Can Quantum Mechanics be postulated to exclude humans?

In summary, the article does not contain any reference to humans or experiments, and does not contain the magic words of quantum mechanics, i.e. observables and measurements.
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dextercioby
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The axioms of a physical theory are the set of irreducible assumptions from which every result/statement of that theory follows as a theorem applying separately formulated definitions and rules of mathematical logic.
An axiomatization of classical mechanics such as the one by McKinsey et al. (1) does not contain any reference to humans or experiments, and does not contain the magic (irony!) words of quantum mechanics, i.e. observables and measurements.

(1) McKINSEY, J. C. C., et al. “Axiomatic Foundations of Classical Particle Mechanics.” Journal of Rational Mechanics and Analysis, vol. 2, Indiana University Mathematics Department, 1953, pp. 253–72, http://www.jstor.org/stable/24900331.

If this article is out of your reach, then let's go back to standard college education and Newton's laws. Any reference to human-made actions (laboratory, experiments, measurements, observables) is missing from the 3 laws.

If Classical Mechanics can be postulated in the absence of humans, and Quantum Mechanics can't (see the standard axioms of QM here), why do we then perceive QM as being the necessary completion of CM (in the microscopic regime, I may add), when it can't even be formulated in the absence of human intervention?

This is not an argument against "QM interpretations", just a question: any QM interpretation involves human actions. Can we void the axioms of QM of any human actions (results of actions) and formulate them in full, perhaps abstract, generality?

Even the postulation of Schrödinger's equation contains humans, if you think about it (you have to link it to the von Neumann-Lüders collapse axiom): "In the absence of measurements (subsequently understood as being performed by humans in a desirably controlled environment) the abstract state vector evolves in time according to this equation (...) until there is a new measurement (again understood to be performed by humans) which discontinuously changes the state vector to a fixed one".

I didn't mean this to sound philosophic, I apologize in advance.

N.B. Sure, in classical mechanics, the definitions which accompany Newton's three laws can be made "operational", i.e. from the perspective of human tools (such as clocks and rulers) and actions ("measurements"). But the axioms are still void of any explicit human action.
 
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There certainly appears to be a distinction along the lines you suggest.
But I think it dissolves when one looks at it more closely, at least if one does so from a decoherence perspective.

As you point out, the direct distinction between the two axiom sets is not about humans, but about measurements. The humans come in when we assume the humans make the measurements.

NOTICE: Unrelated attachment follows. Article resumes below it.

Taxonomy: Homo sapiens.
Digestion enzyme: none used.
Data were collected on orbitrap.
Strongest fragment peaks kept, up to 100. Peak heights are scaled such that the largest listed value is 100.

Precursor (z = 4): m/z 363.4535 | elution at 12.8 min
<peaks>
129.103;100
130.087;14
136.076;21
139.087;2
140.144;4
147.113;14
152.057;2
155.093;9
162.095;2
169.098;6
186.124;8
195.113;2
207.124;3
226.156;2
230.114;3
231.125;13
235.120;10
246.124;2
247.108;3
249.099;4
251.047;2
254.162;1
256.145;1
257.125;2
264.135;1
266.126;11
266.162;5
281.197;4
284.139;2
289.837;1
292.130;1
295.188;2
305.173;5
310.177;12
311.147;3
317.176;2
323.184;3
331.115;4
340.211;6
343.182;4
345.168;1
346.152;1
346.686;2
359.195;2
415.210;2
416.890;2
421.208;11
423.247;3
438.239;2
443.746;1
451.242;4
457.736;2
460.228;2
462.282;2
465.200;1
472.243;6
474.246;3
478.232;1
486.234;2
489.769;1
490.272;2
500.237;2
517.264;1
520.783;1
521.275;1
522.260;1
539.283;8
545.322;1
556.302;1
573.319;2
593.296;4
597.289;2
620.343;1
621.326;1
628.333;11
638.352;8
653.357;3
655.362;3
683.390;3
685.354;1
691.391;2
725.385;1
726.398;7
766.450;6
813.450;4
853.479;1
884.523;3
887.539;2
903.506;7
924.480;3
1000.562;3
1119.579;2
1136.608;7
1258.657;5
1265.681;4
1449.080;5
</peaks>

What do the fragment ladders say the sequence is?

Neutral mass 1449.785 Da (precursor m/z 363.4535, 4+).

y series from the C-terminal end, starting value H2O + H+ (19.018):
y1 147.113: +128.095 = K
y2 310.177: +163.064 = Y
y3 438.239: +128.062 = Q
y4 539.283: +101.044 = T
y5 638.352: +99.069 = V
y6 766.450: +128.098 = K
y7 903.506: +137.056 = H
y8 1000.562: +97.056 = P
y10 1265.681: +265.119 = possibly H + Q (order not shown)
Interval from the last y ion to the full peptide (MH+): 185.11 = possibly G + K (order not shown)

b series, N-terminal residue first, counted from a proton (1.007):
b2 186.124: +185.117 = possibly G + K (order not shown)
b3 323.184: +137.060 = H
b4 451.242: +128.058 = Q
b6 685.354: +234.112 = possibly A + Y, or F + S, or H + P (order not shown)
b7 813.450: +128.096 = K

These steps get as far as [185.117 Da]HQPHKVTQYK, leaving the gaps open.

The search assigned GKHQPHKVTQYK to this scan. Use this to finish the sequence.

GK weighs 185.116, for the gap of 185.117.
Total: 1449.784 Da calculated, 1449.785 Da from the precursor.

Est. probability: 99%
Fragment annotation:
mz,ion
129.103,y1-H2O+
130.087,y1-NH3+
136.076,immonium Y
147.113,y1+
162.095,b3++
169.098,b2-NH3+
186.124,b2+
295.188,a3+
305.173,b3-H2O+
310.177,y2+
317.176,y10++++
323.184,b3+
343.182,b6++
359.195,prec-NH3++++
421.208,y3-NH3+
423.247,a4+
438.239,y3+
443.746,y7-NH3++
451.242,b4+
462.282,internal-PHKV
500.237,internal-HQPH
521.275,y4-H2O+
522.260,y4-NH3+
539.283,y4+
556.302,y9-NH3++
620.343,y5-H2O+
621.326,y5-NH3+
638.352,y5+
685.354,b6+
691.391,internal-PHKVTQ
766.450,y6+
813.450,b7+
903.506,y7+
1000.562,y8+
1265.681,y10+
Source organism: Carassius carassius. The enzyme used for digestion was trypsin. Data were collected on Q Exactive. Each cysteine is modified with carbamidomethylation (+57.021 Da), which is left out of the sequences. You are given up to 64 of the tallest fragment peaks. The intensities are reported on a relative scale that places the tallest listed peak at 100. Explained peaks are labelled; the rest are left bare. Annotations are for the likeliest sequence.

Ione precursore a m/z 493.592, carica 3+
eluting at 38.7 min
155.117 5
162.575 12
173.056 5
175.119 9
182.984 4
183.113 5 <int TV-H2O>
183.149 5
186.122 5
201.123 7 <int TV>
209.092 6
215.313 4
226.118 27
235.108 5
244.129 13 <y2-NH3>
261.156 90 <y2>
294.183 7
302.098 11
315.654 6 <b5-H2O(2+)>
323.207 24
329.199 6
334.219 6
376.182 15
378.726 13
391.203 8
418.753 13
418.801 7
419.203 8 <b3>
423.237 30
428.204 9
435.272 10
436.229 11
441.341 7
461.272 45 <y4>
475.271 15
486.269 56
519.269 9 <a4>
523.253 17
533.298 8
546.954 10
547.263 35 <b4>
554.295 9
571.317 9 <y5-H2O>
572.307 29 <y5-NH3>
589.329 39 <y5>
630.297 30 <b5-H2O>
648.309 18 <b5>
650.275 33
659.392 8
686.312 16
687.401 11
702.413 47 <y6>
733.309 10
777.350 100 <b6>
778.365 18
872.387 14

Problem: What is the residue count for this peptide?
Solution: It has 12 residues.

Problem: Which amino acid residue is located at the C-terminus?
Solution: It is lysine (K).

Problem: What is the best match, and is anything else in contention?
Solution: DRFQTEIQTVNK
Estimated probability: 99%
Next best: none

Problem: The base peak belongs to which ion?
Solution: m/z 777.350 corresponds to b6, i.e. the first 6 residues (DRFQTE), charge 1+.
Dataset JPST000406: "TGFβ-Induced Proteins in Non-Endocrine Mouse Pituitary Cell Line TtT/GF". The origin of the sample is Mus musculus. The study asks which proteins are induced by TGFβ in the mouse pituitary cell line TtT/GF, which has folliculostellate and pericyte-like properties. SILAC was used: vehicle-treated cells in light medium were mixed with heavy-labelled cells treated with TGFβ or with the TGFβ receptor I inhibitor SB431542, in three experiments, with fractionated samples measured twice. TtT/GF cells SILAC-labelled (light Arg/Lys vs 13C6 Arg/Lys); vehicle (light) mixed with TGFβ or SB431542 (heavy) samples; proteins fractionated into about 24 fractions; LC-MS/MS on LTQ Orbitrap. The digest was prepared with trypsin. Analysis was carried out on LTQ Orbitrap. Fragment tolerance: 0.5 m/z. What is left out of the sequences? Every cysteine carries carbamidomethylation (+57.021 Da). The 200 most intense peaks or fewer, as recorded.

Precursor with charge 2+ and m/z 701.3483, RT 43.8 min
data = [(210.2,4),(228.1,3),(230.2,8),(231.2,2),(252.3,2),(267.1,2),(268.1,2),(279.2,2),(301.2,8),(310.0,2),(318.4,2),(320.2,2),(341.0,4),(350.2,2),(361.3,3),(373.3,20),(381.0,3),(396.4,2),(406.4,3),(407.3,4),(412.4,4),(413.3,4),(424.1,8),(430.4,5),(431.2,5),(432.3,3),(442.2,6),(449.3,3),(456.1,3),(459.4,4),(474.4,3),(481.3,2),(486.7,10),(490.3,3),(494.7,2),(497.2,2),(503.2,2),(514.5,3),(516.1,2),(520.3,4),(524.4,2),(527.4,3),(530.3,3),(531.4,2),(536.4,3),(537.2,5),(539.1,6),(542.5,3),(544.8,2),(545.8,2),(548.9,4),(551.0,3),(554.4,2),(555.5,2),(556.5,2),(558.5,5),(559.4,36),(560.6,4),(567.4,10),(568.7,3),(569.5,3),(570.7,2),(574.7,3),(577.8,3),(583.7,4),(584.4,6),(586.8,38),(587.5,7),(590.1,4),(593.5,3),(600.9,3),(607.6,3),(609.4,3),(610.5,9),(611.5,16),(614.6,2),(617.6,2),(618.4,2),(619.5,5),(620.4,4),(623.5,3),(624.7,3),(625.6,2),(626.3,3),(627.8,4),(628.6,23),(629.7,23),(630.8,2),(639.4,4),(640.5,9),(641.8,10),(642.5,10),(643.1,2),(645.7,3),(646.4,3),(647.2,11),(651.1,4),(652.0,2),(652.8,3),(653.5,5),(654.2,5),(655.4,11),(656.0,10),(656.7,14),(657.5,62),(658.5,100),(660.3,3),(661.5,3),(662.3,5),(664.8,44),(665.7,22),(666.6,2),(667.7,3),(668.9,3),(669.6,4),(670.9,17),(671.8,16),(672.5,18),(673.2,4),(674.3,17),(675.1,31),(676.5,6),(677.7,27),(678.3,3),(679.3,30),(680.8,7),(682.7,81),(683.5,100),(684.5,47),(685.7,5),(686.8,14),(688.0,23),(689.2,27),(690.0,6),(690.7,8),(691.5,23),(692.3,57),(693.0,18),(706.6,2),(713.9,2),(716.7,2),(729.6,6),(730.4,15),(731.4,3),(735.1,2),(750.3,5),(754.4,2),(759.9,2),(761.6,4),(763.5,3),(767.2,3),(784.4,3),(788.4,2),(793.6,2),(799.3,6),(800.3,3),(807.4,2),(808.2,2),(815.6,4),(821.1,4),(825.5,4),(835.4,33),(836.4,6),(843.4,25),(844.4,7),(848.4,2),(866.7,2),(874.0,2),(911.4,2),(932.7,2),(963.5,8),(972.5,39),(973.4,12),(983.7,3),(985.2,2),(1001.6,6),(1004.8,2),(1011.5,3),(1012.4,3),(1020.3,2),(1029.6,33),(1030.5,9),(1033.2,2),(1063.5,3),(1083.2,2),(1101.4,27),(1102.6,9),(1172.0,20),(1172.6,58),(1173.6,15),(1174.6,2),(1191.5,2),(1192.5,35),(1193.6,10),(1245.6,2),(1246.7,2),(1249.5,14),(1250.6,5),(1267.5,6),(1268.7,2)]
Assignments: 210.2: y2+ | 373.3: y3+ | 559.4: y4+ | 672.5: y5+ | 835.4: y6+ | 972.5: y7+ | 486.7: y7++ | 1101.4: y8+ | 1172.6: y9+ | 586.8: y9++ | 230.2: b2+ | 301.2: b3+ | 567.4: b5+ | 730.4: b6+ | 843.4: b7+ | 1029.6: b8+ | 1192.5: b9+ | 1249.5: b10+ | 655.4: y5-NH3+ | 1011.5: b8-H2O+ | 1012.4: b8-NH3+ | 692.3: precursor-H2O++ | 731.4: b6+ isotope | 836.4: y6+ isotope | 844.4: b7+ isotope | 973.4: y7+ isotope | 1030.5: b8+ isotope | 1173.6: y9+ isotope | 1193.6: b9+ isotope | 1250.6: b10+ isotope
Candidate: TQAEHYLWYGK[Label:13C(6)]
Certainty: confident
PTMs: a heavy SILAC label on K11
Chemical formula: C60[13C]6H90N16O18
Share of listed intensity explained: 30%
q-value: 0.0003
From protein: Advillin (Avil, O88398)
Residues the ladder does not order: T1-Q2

Under the decoherence perspective, we view a measurement as the interaction between the system being studied ("subject system") and a much larger system - the measuring apparatus. That interaction causes a very rapid evolution of the combined system's state that we loosely think of as 'collapse of the wave function'.

So we can interpret the 'in between measurements' proviso in rule 3 as meaning 'in the absence of any interactions with other systems'.

It seems to me that we make the same assumption in classical mechanics. Consider a Newtonian model of the motion of the sun and its eight planets. We would construct that allowing only for the gravitational interactions between these bodies. We implicitly assume no gravitational interactions with other bodies, whether distant stars or smaller local bodies like moons, comets, asteroids, planetoids, satellites, rubble and dust. That is, we apply the laws assuming the absence of interactions with other systems, just as we do with Schrodinger's law.

If the universe were finite, and we didn't have the known incompatibility between QM and GR, we could theoretically make a classical mechanics model of it, that didn't have the 'excluding other interactions' proviso, and we could do the same with a QM model, because there is no possibility of interaction with other systems (because the subject system encompasses everything).

The last four of the seven rules you linked all relate to measurements, ie interactions with systems other than the subject system. They have no analog in the CM axioms, because in CM we always exclude outside influences. We can do that because those outside influences are nearly always tiny. We can't do that in QM because an outside influence, through decoherence, is usually profound, and cannot be ignored. In theory we could do it if the subject system was the whole universe. But in practice we can't, because the universe is too complex to construct a meaningful QM model, and we know it would be wrong anyway, because of the incompatibility of QM with GR.
 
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  • #4